That year, we decided to make resolutions for one another. And I know what you’re thinking…that would be a great opportunity to give your partner resolutions like “give me more backrubs”, and “do more dishes”. You’ll have to step away from that fantasy for a bit and do some real soul searching — not for yourself, but for someone else important in your life. You want to show them things they don’t see, opportunities they don’t even realize they have.

You can do this with a parent, a child, a best friend or a spouse. The point is that our closest allies have a wonderful perspective on us, often better than we have on ourselves. They may know what we need better than we do. Only a partner could come up with a resolution like, “You need to stop and acknowledge how wonderful you are more frequently.” And they will never, ever ask you to lose 15 pounds.

We started making year-end resolutions for each other at that time, and we’ve kept it up ever since. It’s fun, supportive collaborative, and if done well, it often feels like someone is giving you a gift.

I can still remember the resolution he gave me that year. We were having a hard time getting pregnant, and for my resolution, he asked me to “Believe in abundance, in all things.” I resisted, but eventually yielded to his belief in me and my future. That was my most profitable year of business, and the year I became pregnant…with twins.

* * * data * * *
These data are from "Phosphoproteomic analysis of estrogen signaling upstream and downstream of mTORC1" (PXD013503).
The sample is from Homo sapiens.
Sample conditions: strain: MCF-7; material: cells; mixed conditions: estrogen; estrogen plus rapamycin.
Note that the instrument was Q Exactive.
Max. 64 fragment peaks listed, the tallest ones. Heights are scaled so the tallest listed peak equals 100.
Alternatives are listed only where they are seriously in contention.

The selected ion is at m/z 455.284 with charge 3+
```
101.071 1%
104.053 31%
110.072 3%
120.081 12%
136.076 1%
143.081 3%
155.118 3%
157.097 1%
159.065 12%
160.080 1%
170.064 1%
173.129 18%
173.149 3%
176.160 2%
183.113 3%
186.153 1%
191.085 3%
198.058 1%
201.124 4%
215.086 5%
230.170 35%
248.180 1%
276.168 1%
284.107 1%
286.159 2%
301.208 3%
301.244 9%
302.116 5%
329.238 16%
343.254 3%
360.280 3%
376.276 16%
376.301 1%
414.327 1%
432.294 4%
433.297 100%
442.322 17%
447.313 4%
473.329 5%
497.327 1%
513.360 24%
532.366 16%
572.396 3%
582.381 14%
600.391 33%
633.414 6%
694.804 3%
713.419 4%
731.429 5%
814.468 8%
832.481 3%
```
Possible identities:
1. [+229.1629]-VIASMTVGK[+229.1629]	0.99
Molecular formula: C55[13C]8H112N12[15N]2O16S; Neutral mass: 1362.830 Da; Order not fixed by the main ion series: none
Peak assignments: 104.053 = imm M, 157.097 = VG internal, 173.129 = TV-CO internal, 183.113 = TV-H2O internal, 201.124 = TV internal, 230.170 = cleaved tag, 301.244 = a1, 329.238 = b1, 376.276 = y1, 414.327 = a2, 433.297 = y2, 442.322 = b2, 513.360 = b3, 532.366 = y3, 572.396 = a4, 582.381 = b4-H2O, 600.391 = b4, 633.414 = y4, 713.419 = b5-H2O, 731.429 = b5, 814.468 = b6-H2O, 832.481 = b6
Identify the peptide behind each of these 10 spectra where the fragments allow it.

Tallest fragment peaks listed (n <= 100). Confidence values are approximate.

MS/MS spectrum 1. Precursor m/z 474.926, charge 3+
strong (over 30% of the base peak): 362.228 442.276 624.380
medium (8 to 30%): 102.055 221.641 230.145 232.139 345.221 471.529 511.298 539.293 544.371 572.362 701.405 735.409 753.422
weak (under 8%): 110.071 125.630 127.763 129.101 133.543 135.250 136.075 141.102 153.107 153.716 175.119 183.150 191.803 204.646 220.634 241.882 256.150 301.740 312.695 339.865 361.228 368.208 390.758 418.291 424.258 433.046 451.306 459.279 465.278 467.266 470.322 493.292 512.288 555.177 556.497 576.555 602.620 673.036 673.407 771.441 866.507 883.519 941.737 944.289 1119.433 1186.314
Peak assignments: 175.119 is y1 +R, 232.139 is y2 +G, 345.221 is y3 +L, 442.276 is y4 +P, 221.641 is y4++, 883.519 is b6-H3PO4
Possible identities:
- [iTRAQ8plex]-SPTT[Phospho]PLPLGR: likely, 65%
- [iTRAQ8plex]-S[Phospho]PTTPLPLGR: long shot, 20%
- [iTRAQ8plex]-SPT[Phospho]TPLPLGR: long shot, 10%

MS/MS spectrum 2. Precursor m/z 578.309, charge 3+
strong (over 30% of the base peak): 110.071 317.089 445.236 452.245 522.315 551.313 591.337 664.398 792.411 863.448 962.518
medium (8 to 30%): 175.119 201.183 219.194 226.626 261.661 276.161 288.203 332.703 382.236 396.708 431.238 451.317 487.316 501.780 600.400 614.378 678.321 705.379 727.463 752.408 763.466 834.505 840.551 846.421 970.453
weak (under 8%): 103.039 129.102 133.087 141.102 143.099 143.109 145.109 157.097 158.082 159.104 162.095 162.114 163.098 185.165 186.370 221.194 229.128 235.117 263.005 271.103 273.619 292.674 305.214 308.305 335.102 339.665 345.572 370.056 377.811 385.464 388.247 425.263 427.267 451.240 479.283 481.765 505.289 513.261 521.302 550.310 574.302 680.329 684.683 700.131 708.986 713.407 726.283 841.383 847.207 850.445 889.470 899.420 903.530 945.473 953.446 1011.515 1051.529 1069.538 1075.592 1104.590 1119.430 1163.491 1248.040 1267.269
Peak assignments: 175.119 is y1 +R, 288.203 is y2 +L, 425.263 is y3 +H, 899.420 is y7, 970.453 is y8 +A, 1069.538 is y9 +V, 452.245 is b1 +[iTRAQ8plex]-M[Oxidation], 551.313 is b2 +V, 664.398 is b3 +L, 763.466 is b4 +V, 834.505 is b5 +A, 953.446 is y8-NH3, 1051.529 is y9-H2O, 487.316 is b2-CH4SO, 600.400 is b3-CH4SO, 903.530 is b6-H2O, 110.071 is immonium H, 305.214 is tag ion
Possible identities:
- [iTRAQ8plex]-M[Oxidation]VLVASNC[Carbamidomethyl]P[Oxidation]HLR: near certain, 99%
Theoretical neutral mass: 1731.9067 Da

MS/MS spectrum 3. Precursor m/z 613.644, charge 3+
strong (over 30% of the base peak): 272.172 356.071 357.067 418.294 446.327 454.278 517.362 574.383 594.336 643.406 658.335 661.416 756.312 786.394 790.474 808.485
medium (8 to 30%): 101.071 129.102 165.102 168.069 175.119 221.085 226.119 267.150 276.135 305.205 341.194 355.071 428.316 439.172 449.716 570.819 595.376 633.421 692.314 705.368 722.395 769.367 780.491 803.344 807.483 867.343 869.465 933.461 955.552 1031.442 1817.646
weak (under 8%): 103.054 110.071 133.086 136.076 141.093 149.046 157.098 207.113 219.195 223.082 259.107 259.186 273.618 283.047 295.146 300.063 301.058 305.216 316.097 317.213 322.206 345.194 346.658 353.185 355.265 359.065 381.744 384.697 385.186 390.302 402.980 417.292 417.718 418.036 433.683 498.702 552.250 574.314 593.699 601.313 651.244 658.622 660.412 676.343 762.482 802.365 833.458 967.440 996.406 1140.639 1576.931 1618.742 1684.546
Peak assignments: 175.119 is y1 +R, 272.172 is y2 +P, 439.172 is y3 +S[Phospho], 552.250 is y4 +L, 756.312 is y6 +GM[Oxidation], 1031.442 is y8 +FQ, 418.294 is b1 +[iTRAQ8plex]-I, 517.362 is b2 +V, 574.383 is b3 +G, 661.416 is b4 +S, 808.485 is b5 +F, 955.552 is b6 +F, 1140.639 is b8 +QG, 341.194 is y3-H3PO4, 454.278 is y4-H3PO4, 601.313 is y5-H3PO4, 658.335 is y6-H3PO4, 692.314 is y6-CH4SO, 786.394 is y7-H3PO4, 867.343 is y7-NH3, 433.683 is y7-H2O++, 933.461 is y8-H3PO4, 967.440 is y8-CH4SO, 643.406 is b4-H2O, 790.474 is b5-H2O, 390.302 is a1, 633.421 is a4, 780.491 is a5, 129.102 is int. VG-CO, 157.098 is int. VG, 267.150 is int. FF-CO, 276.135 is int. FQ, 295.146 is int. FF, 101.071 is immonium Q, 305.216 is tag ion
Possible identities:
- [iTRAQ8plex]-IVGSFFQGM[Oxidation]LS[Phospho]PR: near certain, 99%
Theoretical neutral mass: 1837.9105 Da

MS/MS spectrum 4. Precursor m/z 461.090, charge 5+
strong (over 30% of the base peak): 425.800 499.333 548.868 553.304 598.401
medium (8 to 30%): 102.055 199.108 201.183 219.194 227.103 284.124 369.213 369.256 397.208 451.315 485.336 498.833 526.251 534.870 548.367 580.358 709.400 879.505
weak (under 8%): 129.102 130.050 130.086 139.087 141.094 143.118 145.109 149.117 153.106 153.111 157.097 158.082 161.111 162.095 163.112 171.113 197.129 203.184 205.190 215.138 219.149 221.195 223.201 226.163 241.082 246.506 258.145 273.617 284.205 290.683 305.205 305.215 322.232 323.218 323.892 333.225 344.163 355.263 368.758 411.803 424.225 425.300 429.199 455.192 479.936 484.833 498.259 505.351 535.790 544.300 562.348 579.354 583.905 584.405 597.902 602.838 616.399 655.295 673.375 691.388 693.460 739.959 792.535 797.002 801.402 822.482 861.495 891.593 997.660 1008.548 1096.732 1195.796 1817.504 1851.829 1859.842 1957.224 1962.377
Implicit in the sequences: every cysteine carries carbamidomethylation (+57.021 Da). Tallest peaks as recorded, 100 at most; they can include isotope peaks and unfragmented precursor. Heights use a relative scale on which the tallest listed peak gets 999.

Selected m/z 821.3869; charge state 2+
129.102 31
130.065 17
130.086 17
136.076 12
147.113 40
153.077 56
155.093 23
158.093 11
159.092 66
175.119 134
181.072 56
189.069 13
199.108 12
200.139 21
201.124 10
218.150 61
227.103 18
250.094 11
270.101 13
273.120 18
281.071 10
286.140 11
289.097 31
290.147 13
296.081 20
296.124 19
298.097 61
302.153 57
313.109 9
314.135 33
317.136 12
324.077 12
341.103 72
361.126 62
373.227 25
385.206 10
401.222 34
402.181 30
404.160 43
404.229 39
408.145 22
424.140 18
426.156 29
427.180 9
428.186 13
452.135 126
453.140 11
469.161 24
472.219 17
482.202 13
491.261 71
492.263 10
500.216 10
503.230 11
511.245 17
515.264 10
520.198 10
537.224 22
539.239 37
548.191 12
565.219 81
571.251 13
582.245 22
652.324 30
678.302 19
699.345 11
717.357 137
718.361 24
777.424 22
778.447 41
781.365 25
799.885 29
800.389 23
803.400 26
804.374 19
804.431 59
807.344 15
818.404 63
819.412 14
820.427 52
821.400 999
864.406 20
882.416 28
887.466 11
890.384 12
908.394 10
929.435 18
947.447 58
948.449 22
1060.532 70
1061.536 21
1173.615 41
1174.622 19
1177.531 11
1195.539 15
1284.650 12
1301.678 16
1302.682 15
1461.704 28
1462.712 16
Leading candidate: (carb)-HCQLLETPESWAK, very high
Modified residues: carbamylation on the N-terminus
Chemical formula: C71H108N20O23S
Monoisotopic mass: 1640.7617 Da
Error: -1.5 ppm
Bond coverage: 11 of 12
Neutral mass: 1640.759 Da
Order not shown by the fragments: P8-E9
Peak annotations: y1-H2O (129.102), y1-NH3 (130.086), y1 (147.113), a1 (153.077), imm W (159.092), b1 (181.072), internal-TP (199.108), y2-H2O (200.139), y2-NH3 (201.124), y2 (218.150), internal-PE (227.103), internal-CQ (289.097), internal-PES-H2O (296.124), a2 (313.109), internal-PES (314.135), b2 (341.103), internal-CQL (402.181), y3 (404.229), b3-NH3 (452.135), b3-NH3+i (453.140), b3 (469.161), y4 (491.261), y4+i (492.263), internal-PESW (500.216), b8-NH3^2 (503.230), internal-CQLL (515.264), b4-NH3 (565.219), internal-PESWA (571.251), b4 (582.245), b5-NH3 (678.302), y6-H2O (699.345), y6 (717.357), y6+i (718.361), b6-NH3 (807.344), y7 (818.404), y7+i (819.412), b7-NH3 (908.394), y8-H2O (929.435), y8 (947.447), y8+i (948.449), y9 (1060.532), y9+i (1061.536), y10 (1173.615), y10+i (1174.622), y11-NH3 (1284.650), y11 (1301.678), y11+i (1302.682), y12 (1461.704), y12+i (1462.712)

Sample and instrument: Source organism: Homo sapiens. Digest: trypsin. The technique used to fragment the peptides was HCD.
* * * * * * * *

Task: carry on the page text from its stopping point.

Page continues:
We’d talk about the abundance every month of 2012, until it was clear that maybe we had more than enough.

Please let me know if you choose to try this approach, and what you come up with for each other. Oh one last tip — with resolutions, as with all things, less is more. Be sure to make no more than 3 resolutions, or else they just won’t get done. Click on these links more tips on setting SMART goals and effective resolutions.

And if you do want to lose those 15 pounds, you’ll want more than will power, you’ll need an effective plan. Here’s a great one.

All the best for a spectacular New Year!